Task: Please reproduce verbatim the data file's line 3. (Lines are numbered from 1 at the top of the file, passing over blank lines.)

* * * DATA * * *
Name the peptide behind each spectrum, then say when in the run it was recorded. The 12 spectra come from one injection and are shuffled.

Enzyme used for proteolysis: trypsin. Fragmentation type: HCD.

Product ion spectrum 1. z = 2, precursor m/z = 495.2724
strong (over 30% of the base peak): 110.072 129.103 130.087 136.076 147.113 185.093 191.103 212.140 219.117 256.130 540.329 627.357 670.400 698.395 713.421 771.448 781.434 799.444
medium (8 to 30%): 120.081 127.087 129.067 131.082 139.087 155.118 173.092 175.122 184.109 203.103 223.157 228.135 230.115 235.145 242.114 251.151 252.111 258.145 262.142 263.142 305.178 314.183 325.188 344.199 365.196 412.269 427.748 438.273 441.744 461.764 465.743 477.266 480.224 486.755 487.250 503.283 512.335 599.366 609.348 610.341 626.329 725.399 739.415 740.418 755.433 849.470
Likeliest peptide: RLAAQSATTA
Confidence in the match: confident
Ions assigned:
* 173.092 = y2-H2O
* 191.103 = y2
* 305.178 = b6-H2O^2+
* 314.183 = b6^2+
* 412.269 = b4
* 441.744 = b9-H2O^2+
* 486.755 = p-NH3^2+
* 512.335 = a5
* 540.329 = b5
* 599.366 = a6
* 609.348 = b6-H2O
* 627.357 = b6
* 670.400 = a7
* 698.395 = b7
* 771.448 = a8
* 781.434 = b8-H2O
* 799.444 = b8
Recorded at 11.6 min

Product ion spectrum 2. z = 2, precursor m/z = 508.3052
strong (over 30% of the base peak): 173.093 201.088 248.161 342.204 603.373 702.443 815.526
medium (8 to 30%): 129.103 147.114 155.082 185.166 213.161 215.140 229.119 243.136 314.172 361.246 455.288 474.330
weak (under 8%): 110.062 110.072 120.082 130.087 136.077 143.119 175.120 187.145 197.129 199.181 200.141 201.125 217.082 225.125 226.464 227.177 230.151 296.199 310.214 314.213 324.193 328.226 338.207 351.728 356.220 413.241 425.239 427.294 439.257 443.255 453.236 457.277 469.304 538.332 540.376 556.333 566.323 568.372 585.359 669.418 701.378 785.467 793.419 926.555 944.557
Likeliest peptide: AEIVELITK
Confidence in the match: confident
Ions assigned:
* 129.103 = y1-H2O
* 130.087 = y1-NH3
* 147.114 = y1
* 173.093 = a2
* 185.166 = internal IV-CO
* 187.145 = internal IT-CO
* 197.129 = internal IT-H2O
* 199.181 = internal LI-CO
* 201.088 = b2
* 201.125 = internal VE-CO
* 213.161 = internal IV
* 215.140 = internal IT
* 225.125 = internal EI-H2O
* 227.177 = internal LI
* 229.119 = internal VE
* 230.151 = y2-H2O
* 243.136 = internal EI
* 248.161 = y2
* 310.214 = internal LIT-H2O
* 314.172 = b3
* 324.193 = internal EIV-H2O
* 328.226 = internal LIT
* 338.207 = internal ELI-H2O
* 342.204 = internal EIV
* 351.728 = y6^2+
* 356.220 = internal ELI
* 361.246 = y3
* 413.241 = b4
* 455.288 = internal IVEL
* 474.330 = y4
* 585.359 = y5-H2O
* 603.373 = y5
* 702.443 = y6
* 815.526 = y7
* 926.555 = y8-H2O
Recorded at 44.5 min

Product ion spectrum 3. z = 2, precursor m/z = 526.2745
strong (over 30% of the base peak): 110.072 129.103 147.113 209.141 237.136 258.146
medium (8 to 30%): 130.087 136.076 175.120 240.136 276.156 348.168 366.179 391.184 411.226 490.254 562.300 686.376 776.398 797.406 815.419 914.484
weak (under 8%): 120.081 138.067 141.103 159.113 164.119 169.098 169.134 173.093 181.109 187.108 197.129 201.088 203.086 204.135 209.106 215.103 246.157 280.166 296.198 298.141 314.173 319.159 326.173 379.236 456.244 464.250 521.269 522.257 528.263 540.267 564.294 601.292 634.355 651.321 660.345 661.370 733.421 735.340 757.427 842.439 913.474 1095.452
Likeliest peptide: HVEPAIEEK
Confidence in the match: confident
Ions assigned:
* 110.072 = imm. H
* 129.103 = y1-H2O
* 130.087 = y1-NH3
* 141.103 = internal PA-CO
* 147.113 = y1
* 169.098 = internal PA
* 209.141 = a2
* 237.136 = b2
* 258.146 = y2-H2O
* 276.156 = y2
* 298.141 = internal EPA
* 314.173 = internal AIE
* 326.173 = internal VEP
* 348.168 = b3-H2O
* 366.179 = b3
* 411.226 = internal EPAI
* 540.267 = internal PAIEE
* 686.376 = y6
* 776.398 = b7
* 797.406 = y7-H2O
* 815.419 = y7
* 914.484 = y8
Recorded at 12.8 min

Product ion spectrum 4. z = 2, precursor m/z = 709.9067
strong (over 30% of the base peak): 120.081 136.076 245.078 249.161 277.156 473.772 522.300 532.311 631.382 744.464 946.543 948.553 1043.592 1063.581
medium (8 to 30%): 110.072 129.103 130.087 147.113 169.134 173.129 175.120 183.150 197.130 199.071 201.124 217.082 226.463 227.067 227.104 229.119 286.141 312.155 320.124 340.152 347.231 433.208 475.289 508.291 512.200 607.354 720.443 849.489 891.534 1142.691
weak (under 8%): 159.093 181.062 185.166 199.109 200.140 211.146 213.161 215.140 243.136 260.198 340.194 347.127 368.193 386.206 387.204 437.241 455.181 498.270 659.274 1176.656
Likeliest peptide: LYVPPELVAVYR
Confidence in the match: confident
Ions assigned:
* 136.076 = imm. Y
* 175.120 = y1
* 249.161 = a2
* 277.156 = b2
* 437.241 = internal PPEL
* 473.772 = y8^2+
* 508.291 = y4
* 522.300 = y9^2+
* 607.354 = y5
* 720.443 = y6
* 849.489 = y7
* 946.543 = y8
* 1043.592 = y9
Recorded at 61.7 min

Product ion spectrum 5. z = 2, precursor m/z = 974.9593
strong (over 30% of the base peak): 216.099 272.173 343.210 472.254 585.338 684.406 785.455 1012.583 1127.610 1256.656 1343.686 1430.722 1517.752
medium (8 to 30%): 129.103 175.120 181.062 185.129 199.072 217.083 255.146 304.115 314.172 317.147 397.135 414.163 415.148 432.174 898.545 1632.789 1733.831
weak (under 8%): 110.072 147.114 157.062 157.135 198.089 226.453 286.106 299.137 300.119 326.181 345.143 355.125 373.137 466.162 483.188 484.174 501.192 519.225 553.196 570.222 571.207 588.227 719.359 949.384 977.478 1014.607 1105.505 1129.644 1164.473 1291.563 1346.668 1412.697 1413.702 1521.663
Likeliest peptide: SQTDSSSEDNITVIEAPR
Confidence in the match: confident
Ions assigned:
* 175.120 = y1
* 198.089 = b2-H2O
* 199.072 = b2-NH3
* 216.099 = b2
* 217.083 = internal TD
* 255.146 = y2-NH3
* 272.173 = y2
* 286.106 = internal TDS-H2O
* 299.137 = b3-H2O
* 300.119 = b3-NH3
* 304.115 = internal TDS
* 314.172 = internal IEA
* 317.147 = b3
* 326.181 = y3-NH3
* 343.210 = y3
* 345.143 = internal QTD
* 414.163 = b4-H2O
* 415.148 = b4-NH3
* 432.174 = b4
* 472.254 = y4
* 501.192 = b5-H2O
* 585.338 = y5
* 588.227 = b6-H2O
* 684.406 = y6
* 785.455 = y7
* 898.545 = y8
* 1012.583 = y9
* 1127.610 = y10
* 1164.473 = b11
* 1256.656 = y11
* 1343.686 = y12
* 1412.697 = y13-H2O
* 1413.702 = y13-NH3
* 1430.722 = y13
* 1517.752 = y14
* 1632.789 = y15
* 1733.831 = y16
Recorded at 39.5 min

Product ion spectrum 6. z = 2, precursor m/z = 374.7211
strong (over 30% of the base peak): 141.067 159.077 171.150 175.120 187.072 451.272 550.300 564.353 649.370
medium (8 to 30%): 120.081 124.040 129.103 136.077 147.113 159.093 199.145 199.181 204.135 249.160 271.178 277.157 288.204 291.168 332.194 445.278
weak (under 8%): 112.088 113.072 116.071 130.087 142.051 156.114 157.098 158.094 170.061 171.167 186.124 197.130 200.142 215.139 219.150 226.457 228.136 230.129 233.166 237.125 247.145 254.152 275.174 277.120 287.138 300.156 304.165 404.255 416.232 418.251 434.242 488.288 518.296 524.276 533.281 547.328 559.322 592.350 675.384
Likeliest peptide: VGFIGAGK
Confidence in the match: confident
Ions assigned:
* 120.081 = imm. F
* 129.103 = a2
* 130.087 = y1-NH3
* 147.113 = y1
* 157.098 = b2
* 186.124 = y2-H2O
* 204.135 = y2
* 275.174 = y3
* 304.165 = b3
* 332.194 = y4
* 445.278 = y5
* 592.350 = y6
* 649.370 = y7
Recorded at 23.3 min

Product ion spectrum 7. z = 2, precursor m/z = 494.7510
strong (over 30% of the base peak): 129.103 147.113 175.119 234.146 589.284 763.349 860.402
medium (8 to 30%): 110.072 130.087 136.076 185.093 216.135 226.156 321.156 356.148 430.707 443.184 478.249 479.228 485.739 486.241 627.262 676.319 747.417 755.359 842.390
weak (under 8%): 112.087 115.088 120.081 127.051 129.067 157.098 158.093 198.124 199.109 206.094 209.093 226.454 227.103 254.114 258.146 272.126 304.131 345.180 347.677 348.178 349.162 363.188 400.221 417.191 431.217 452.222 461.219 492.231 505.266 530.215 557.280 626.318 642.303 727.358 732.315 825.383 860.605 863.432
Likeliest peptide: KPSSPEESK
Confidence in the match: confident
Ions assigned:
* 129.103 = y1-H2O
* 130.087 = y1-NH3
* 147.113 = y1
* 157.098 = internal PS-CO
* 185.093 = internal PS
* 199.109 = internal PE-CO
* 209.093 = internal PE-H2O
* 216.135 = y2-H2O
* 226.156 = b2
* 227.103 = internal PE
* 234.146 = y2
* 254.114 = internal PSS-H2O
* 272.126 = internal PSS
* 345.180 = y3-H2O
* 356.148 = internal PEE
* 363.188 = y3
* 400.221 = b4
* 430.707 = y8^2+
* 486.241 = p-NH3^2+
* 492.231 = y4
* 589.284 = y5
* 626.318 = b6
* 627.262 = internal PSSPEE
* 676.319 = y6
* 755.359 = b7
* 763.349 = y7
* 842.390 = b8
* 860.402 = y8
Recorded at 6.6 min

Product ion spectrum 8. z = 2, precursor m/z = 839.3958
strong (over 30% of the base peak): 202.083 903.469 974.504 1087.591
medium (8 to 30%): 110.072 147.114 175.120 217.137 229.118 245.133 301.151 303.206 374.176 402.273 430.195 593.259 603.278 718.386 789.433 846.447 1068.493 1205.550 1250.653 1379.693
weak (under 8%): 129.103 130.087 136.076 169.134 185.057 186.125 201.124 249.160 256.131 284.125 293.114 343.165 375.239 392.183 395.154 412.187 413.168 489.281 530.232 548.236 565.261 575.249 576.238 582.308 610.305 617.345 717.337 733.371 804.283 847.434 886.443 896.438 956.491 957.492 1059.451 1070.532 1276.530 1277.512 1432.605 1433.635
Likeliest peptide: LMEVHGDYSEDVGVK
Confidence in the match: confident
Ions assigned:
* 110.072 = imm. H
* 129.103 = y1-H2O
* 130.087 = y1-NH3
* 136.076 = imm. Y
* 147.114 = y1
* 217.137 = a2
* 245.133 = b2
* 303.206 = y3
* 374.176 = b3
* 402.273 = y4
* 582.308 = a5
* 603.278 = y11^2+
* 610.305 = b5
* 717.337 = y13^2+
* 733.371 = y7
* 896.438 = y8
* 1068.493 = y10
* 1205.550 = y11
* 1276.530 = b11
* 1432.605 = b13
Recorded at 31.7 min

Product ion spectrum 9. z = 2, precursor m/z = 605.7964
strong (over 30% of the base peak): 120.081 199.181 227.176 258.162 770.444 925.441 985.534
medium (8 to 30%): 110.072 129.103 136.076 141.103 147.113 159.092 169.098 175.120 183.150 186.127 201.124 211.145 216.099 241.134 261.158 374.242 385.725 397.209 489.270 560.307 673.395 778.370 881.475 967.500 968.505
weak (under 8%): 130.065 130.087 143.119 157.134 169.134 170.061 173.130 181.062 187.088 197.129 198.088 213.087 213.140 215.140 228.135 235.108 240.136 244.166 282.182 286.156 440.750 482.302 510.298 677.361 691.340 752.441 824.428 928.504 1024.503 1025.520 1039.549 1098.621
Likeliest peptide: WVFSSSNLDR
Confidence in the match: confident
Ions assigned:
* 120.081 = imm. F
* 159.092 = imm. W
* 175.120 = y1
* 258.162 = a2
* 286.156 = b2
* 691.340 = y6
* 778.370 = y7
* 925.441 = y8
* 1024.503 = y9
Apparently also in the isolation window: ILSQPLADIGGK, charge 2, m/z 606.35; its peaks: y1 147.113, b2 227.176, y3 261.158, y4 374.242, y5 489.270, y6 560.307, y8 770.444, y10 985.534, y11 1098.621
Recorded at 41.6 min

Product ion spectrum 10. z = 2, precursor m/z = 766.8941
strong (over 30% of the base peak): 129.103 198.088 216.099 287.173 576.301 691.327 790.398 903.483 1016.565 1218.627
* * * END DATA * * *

Product ion spectrum 1. z = 2, precursor m/z = 495.2724